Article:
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Alzheimer’s: Early Signs…Maybe Prevention

Just to be right up front about it, there presently are no cures for Alzheimer’s Disease.  There is some evidence to encourage taking vitamin D to help stave off some forms of dementia, but it is not the rigorous sort of clinical evidence that offers much more than an elusive promise presently.  Some tout the virtues of gingko biloba as a memory booster, but there is no evidence that it works on dementia.  At this writing, FDA has approved five drugs to treat – not cure – Alzheimer’s:


  • Aricept is able to claim that it can slow the cognitive progression of Alzheimer’s and modestly improve confusion, memory and awareness.
  • Exelon claims to address the memory loss of both Parkinson’s and Alzheimer’s.
  • Namenda claims to treat the moderate to severe confusion of Alzheimer’s disease, but is to be used in combination with one of the other agents.
  • Namzaric combines an extended release form of Namenda as well as Aricept in one pill to address the symptoms each addresses individually.
  • Razadyne claims to improve the ability to think and even remember by increasing brain levels of acetylcholine, a beneficial enzyme.

There is, however, some good news for caregivers at the Alzheimer’s Prevention Clinic at Weill Cornell Medicine and New York Presbyterian Hospital.  For about three years now they have been tracking individuals who have not started with any cognitive or memory issues.  That may sound odd if they are looking to identify what works in treating a memory condition like Alzheimer’s but it really strikes to the heart of the issue.  No one begins with Alzheimer’s Disease.  It only emerges slowly from very subtle changes into increasingly dramatic deficits that eventually take away everything but the present.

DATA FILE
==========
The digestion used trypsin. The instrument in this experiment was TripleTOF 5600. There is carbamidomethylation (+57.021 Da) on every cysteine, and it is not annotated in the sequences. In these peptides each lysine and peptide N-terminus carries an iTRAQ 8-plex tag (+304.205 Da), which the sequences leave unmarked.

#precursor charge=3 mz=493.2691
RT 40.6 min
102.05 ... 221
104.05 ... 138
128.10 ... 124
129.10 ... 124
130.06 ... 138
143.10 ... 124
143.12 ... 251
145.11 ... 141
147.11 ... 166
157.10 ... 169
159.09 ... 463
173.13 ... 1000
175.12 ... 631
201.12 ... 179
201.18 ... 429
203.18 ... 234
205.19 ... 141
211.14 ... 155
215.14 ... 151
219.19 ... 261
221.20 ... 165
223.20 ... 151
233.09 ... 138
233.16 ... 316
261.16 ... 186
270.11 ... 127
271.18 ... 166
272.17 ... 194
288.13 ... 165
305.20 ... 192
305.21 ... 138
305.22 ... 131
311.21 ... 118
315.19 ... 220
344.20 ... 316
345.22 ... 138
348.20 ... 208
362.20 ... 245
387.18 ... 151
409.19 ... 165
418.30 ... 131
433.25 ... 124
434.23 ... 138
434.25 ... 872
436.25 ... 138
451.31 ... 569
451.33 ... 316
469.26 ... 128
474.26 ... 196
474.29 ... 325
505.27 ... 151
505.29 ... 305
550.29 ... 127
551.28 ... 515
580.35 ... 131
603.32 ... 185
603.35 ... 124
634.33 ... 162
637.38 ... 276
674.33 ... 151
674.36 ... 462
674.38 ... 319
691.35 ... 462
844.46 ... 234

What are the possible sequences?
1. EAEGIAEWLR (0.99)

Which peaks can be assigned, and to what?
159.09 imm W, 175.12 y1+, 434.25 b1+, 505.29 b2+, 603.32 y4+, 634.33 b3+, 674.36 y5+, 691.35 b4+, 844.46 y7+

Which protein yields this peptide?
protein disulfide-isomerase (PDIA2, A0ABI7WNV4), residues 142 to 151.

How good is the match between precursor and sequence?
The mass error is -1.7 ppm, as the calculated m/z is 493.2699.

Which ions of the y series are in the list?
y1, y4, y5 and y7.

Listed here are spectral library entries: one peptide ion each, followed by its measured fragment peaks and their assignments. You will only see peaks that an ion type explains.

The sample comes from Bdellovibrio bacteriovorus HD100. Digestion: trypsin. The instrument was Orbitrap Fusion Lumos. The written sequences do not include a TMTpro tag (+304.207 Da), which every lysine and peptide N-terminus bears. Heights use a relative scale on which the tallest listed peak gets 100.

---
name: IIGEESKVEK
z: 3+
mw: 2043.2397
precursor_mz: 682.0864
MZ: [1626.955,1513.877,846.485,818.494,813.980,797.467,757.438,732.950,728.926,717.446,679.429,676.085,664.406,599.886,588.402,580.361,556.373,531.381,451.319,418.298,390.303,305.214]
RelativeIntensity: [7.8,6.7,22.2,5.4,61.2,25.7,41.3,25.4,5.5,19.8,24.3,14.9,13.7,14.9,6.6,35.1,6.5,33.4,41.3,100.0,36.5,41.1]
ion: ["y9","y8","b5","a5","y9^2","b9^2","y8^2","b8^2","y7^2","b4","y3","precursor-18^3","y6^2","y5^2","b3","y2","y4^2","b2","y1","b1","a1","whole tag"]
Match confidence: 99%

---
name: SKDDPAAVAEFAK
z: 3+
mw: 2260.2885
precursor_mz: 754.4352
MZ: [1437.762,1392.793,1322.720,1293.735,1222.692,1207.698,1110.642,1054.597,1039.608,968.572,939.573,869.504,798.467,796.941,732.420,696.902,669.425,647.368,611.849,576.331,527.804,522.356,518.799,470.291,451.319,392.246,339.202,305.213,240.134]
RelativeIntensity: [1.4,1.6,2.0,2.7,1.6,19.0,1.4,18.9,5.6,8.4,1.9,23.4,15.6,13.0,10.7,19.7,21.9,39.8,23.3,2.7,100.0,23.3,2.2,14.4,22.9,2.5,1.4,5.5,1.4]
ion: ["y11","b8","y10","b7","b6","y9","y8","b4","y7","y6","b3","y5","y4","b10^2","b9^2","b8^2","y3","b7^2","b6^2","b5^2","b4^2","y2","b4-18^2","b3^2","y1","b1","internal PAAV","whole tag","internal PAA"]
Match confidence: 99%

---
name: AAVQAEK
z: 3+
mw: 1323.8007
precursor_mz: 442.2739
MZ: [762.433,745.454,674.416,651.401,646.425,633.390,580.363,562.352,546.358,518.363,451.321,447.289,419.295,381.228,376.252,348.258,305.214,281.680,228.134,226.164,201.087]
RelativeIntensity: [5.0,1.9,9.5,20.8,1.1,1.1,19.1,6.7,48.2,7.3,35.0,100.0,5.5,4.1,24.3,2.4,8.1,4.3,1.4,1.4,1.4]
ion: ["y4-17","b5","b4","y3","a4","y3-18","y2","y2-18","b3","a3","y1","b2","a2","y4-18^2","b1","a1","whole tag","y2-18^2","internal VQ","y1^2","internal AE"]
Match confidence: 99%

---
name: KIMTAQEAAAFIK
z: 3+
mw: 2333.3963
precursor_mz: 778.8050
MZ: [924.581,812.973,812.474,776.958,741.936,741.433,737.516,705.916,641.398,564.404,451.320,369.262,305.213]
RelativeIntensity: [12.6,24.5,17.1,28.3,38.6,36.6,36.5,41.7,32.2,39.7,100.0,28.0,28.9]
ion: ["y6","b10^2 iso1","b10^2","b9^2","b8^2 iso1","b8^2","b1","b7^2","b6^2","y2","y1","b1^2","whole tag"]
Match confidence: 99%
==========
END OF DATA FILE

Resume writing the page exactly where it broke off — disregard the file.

The Alzheimer’s Prevention Clinic sees patients who initially are not at all symptomatic, and the interview them, record a rigorous family and medical history and get very granular with the information.  They are looking for what may become leading indicators or risk factors and markers, but they also are looking for something more.  They are looking for ways to begin to categorize all these patients according to risk factors that can be quantified.  They also use a range of computer-assisted and traditional pencil and paper cognitive tests to grade the patients.  From all of these they tailor a personal regimen using what nutritional, behavioral and physical programs are thought to offer some benefit.  They then continue to chart everyone’s progress, and they will continue with this over the long run.

They are looking for changes in key biomarkers, beta amyloid levels in the brain and blood glucose and glucose metabolic levels in the brain.  What they identify as departures from the norm or from what is calibrated as healthy, they will carefully examine to see what may have precipitated these turns.  And what has yielded positive outcomes as well.  It is the goal of this program to evolve new, personalized health plans that can help future patients toward even better outcomes.  Consider it to be a disease prevention program that succeeds by closing off all the access points through which the disease invades healthy bodies.  Avoid illness through better health!

Charlotte Bishop is an Aging Life Care Professional and a Geriatric Care Manager and founder of Creative Care Management, certified professionals who are geriatric advocates, resources, counselors and friends to older adults and their families in metropolitan Chicago.  Please email your questions to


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